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I had trouble following your message, but I think your message goes against everything I said. What your experience is of course matters, and is legitimate, but it doesn't help you move past your stereotypes. I believe that each interaction should be viewed as unique, and personally, I've had just as many issues with blind people as I have with non-blind people. Same kinds of issues, too. So from my perspective, it is important to take each interaction as an opportunity to learn from someone, to grow, and to not bring up a long history of how it is wrong to not accept a sighted person's instructions. So for me, I welcome Brian's instruction, and anyone else that comes on this list, without the verbiage of their sight or lack of it.
Thanks everyone for this discussion. Ordinarily, I would say that this should be moved to the chat list, but maybe we'll keep it going for a bit longer, as it seems like an important dialog to be having.
I couldn't have said it better.
On 12/30/2020 11:54 AM, Nimer Jaber wrote:
> Hello Arlene,
> I would like to challenge your message and thinking a little bit. I am
> posting publicly, because it is an important topic. While you seem to be in
> support of Brian, I couldn't help but notice that you stated that Brian
> doesn't sound "blind".
> What does a blind person sound like? Is it really necessary to judge people
> as sounding a certain way? Isn't it better if we choose to not judge, not
> have preconceived notions which divide us and put barriers between us?
> Isn't the rest of the world already divided? Should we not model, as a
> community, the very definition of non-discrimination? That is my ideal,
> anyway, my hope in writing this message. We all are human beings. We all
> are beautiful, unique souls. The things that bring us together should be
> the things we honor and acknowledge. Brian brings so many strengths to the
> table as a moderator, we should all appreciate those things about Brian
> that makes him the wonderful individual that he is. Same goes for anyone
> else on this list. We all have struggles, we all have cultural differences,
> we all have differing opinions on politics and whatever else, but at the
> end of the day, every single one of you are all beatutiful, human souls,
> regardless of your physical characteristics.
> For me, I welcome anyone on this list, and as a moderator, without regard
> to any physical, religious, sex, etc characteristics, and I urge everyone
> to drop your preconceived notions as to who any of us are, and focus
> please, on the things that bring us together, and celebrate those things
> that make us unique.
> Thank you everyone for the support you are showing Brian.
> On Wed, Dec 30, 2020 at 11:32 AM Arlene <nedster66@...> wrote:
>> I had no clue you can see. The way you talk like the blind users. I
>> thought you were blind like us. Well, keep up the good work. You’d be a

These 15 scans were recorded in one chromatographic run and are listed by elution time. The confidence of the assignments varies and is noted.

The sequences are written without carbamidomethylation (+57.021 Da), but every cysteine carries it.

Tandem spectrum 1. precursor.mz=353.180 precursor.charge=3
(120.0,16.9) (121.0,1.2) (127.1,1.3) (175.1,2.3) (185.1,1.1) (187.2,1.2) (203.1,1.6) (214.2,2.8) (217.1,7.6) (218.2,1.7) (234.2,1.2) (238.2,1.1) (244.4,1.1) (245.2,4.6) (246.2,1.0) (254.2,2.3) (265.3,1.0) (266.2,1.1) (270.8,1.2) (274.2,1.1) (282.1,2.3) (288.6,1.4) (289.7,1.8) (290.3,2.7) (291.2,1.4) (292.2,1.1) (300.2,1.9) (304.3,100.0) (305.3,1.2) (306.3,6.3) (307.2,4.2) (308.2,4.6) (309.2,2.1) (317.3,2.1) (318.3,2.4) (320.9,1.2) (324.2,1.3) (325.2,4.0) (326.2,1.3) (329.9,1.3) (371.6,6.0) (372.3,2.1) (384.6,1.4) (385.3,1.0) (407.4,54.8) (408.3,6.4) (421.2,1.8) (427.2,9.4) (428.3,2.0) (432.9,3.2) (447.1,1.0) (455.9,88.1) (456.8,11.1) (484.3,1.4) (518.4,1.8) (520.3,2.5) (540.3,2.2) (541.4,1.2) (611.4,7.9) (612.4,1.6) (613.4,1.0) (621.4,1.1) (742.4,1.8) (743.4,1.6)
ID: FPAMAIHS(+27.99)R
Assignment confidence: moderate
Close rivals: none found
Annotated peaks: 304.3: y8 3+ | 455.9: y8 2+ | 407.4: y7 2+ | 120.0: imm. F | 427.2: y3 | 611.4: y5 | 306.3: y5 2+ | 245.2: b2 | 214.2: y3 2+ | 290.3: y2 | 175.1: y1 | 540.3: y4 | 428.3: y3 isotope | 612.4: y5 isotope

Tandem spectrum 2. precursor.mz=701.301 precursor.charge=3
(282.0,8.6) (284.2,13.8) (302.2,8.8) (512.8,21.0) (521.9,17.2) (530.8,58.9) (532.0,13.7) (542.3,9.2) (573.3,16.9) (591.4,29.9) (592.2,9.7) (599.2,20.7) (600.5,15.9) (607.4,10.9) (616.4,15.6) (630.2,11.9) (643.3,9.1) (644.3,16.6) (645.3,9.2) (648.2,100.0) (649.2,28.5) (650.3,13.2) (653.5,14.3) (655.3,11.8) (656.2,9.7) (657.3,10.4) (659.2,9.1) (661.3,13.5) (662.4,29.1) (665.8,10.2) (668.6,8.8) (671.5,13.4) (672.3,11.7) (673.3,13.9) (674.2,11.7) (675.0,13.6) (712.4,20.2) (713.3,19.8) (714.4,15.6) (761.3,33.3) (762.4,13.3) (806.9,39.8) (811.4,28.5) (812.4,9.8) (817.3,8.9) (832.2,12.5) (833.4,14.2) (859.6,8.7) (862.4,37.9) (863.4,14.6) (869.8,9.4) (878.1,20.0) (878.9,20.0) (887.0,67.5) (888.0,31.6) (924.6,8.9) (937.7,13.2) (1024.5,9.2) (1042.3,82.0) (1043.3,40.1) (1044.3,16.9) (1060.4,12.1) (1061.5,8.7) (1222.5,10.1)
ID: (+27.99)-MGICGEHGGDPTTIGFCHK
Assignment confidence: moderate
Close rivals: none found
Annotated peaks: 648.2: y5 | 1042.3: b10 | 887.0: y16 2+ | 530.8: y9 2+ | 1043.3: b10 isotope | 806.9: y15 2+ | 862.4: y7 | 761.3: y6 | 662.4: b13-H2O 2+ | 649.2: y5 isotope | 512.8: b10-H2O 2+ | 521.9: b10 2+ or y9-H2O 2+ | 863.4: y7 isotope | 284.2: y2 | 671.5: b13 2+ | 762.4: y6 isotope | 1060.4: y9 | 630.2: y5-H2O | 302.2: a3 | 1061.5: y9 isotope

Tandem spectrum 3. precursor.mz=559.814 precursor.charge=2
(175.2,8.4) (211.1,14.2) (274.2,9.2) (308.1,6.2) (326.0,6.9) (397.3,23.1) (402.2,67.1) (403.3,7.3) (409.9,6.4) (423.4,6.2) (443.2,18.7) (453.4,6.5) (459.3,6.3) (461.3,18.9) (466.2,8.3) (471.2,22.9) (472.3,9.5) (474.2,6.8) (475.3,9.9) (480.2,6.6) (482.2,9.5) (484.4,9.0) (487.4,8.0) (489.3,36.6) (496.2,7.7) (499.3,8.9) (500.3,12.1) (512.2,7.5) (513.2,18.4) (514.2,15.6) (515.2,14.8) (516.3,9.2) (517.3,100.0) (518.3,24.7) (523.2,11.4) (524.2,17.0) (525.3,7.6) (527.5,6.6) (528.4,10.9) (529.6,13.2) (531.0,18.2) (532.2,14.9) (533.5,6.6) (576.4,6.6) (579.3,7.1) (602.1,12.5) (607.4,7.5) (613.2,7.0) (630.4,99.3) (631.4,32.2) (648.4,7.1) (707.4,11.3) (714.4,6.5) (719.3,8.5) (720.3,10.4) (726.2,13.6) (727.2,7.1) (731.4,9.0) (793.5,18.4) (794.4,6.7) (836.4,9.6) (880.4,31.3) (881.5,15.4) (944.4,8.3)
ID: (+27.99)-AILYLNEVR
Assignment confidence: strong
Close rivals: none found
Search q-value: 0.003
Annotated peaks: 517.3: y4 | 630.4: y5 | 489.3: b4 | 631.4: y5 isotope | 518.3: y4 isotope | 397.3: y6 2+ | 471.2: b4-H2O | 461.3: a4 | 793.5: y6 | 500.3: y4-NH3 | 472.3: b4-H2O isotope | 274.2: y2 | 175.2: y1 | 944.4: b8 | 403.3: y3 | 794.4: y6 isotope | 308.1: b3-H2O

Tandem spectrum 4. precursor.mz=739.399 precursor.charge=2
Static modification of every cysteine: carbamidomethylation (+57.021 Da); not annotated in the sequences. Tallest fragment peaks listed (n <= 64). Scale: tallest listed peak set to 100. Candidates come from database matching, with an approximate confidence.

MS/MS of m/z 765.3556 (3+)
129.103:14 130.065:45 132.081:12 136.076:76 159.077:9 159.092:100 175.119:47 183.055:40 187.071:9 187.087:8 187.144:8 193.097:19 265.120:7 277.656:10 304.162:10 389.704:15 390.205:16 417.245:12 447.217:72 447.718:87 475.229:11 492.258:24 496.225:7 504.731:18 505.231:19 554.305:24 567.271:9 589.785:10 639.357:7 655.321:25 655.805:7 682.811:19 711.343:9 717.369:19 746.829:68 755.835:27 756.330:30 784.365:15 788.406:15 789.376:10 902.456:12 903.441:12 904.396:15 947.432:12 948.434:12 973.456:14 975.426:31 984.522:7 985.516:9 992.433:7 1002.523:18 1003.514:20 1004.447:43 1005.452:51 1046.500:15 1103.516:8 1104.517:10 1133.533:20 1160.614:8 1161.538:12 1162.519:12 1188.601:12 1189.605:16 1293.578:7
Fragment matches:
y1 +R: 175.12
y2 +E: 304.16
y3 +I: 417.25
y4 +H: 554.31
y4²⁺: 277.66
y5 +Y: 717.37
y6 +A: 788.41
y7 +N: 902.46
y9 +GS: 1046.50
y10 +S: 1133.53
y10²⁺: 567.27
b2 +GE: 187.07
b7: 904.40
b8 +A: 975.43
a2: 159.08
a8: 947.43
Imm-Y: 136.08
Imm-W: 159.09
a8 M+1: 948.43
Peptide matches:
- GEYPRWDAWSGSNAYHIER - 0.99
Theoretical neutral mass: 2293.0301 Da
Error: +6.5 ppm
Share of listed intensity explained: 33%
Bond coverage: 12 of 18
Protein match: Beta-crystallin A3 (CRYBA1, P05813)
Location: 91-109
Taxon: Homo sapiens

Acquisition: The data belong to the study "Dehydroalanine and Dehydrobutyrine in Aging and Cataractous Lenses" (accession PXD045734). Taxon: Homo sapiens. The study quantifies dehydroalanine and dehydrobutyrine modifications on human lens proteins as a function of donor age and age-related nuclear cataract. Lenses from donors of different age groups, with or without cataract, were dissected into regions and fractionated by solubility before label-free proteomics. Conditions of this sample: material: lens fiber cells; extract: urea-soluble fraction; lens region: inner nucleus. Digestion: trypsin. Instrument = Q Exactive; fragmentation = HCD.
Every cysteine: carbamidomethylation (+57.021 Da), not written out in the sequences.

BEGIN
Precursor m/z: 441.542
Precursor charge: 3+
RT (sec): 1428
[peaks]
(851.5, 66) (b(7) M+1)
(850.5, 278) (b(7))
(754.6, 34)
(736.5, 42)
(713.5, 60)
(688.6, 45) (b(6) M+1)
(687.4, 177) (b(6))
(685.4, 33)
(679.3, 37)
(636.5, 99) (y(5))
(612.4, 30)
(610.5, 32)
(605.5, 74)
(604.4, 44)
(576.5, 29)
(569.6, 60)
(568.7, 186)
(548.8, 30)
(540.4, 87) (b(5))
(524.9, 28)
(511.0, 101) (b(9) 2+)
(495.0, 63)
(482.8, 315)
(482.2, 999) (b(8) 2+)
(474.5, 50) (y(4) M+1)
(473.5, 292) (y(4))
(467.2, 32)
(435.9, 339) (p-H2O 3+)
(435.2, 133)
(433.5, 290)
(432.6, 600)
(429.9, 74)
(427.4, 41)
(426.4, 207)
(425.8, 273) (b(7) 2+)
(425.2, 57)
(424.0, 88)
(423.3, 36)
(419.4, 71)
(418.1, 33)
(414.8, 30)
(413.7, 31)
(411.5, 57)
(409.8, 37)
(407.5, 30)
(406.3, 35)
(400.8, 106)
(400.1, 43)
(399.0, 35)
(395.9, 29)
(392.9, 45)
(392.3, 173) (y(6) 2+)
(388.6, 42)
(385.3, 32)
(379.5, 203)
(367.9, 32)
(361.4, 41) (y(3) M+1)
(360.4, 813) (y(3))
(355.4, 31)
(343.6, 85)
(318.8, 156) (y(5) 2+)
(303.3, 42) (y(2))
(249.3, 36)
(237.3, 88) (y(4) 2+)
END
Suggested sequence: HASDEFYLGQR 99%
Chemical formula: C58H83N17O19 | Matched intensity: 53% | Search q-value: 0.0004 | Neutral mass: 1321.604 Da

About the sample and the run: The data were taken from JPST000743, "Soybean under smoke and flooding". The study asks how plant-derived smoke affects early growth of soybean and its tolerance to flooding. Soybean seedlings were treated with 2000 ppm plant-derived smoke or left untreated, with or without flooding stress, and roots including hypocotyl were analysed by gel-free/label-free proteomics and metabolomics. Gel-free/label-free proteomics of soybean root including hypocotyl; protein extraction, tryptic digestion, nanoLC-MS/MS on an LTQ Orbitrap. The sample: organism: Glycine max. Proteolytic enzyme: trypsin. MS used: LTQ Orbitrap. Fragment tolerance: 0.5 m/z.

>> good advocate for blind users who have to fight with isp providers. You
>> know how they say click here or there. They have no clue that you are a
>> blind user. I’ve encountered someone who had no clue that I don’t see.
>> The person said Oh don’t listen to the screen reader listen to me. I said
>> that screen reader helps me help you see the screen. He tried to tell me
>> to click a green box. Just then a sighted friend who happened to know how
>> to talk like us blind users. She told the person on the phone that I don’t
>> see. He felt like a fool! This screen reader was NVDA. I don’t know if
>> this is true. This friend said that NVDA looks more like windows. She
>> described that it interacts more like you would see windows like a sighted
>> person. Some of the key commands are similar to Jaws. Even my food safe
>> tutor said the NVDA screen reader looks more like windows. He had full
>> Sent from Mail <https://go.microsoft.com/fwlink/?LinkId=550986> for
>> Windows 10
>> *From: *Brian Vogel <britechguy@...>
>> *Sent: *December 30, 2020 9:29 AM
>> *To: *firstname.lastname@example.org
>> *Subject: *Re: [nvda] Admin's Notes Re List Conduct, Please Read
>> Rosemarie and Arlene,
>> I just wanted to thank you for your kind words, and
>> particularly for your saying you'd forgotten or not known that I am
>> sighted. I do mention this occasionally because I do not want anyone, on
>> any of the blind technology groups on which I participate, to ever believe
>> I am trying to impersonate a blind person nor making any claim that I can
>> or do know, a in lived experience sense, what it is to be blind. I've
>> simply worked with blind technology and individuals who are blind and
>> visually impaired for quite a few years now and that's taught me an awful
>> But it's very nice to know that, at least for the most part,
>> much of what I now write in these venues reads in such a way that the fact
>> that I see is not at all readily obvious unless I bring it up or someone
>> else does. There are times where the fact that I can see is relevant, and
>> it makes perfect sense for that to be mentioned when it is. But when it's
>> not germane to the conversation it just isn't.
>> Brian *-* Windows 10 Pro, 64-Bit, Version 20H2, Build 19042
>> [Regarding the Supreme Court refusing to hear the case brought by Texas
>> to overturn the votes certified by 4 states:] *Pleased with the SCOTUS
>> ruling, but also immediately slightly terrified of where this crazy train
>> goes next. We should know by now there’s a bottomless supply of crazy.*
>> ~ Brendan Buck, *former adviser to Speakers of the House Paul
>> Ryan and John Boehner*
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